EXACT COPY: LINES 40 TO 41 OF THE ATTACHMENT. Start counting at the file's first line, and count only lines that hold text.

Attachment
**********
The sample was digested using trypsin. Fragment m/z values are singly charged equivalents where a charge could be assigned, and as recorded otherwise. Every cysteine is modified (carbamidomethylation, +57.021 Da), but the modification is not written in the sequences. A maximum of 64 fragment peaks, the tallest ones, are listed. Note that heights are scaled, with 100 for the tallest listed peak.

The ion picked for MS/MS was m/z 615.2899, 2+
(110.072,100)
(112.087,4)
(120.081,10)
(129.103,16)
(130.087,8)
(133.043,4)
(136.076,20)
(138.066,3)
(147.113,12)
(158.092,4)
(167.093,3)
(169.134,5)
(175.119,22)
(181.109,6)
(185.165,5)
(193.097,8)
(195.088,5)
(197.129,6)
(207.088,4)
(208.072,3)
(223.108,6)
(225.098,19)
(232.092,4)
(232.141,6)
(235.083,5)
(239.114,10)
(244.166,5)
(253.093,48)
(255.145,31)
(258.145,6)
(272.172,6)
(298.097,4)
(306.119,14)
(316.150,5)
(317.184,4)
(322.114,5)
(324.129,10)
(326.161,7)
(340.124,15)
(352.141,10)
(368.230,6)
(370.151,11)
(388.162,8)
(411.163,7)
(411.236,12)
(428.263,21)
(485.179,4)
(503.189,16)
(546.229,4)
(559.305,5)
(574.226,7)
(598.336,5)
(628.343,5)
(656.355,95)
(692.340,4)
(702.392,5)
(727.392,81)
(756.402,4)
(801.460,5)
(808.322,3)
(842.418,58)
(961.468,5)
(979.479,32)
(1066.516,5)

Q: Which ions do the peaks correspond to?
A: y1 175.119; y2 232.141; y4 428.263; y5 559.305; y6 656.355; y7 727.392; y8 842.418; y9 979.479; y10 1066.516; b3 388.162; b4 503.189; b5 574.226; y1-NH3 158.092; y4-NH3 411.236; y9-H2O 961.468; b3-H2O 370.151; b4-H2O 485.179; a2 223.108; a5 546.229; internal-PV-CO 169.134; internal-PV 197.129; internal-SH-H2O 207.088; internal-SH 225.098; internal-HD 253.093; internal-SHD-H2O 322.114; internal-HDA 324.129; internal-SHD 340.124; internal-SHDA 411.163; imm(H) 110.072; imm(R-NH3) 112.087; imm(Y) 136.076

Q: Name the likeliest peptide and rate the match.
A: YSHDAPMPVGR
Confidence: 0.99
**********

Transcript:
(326.161,7)
(340.124,15)